SpriteKit Bit Blitting By Drawing To A Texture For Performance Optimization

UPDATE: This post is a companion/comparison to my other post on drawing 1000s of sprites using SpriteKit’s native batch drawing. I was interested to see if rasterization of the scene before the GL draw pass would improve performance. In this particular instance it doesn’t seem too. SpriteKit’s native batch drawing of the full node hierarchy does a very good job of drawing all of the sprites in one pass, provided they originate from the same texture. There are certain scenarios where blitting the scene would provide a performance boost, for instance if there aren’t many repeated textures, or no textures at all (CGPaths in ShapeNodes etc), but for this type of particle generation it is not necessary. Having said that I’m leaving this post here as it is a useful example conceptually of blitting and displaying nodes as flat textures using the textureFromNode method.

One trick to moving lots and lots of particles around a screen without losing frame rate is to separate the positional calculations for each sprite from the drawing of each sprite. This is done by drawing the sprite’s node hierarchy into a single texture, and then SpriteKit (OpenGL) draws this texture only once. Each loop we update the position of the sprites into a node that hasn’t been added to the scene, then we draw this node to a texture, which we then add to a single sprite on the screen. This method of rasterizing the display hierarchy to a flat image is known as Blitting.

The overhead with particles is the drawing phase. If we can cut this down to a single draw of a sprite’s texture we open up precious cycles for the relatively inexpensive positional calculations of 1000s more particles. SpriteKit already does a pretty good job of batch drawing particles(see my previous article on drawing 1000s of sprites), which means if we only use a single texture for a particle or sprite, it will draw all of these in one go. However we can optimize more, especially for situations where you have lots of different sprite textures, using the textureFromNode method.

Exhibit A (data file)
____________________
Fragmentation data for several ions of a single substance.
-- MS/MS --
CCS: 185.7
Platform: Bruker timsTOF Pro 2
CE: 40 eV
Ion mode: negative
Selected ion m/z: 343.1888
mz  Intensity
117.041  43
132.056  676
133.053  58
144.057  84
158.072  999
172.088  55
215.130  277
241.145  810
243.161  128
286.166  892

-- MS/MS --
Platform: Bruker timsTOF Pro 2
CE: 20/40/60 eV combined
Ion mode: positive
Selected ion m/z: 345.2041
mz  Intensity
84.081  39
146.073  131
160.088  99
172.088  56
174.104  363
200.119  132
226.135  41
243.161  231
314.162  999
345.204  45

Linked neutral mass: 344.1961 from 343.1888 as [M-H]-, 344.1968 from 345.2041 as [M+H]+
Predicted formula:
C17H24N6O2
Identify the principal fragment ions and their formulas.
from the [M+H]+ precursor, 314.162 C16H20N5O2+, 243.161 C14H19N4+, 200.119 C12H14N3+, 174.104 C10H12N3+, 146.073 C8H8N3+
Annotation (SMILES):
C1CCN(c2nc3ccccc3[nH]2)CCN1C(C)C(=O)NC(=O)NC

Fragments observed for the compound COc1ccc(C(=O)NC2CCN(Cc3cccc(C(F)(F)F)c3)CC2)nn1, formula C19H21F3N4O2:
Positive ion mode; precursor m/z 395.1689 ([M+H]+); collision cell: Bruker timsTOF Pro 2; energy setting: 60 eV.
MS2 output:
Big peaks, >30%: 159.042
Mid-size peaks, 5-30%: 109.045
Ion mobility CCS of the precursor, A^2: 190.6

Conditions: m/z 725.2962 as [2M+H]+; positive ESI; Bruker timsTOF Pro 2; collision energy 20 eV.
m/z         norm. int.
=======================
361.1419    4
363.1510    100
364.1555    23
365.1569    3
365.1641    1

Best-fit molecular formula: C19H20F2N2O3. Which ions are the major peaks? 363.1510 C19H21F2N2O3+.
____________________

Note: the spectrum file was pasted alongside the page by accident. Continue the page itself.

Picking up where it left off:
It’s a straight forward process, and there are even more sneaky optimizational tricks you can implement that I haven’t outlined here. Download the full working project from gitHub here. Below are the two main methods that draw the particles, commented with explanations.

- (void)setupLEDs
{
    self.backgroundColor = [SKColor blackColor];
    
    // create the particle texture
    SKTexture *ledTexture = [SKTexture textureWithImageNamed:@"whitePixel"];
    self.canvasNode = [SKNode node];
    
    // cycle through and throw as many sprites into the node as you want
    for (int i = 0; i < 5000; i++) {
        SKSpriteNode *sprite = [SKSpriteNode spriteNodeWithTexture:ledTexture];
        sprite.position = CGPointMake(arc4random_uniform(320), arc4random_uniform(568));
        sprite.colorBlendFactor = 1.;
        [self.canvasNode addChild:sprite];
    }
    
    // THIS IS WHERE THE MAGIC HAPPENS!!!!
    // create a texture from the node, even though it hasn't been added to the scene
    self.canvasTexture = [self.view textureFromNode:self.canvasNode];
    
    // only ever create one sprite from our node's texture
    self.canvasSprite = [SKSpriteNode spriteNodeWithTexture:self.canvasTexture size:self.frame.size];
    
    // need to update the anchor point as the texture is centered in the sprite
    self.canvasSprite.anchorPoint = CGPointMake(0, 0);
    
    // add the sprite, notice this only happens once as this has overhead
    [self addChild:self.canvasSprite];
    
}

-(void)update:(CFTimeInterval)currentTime {
    
    // cycle through the children of the node and reposition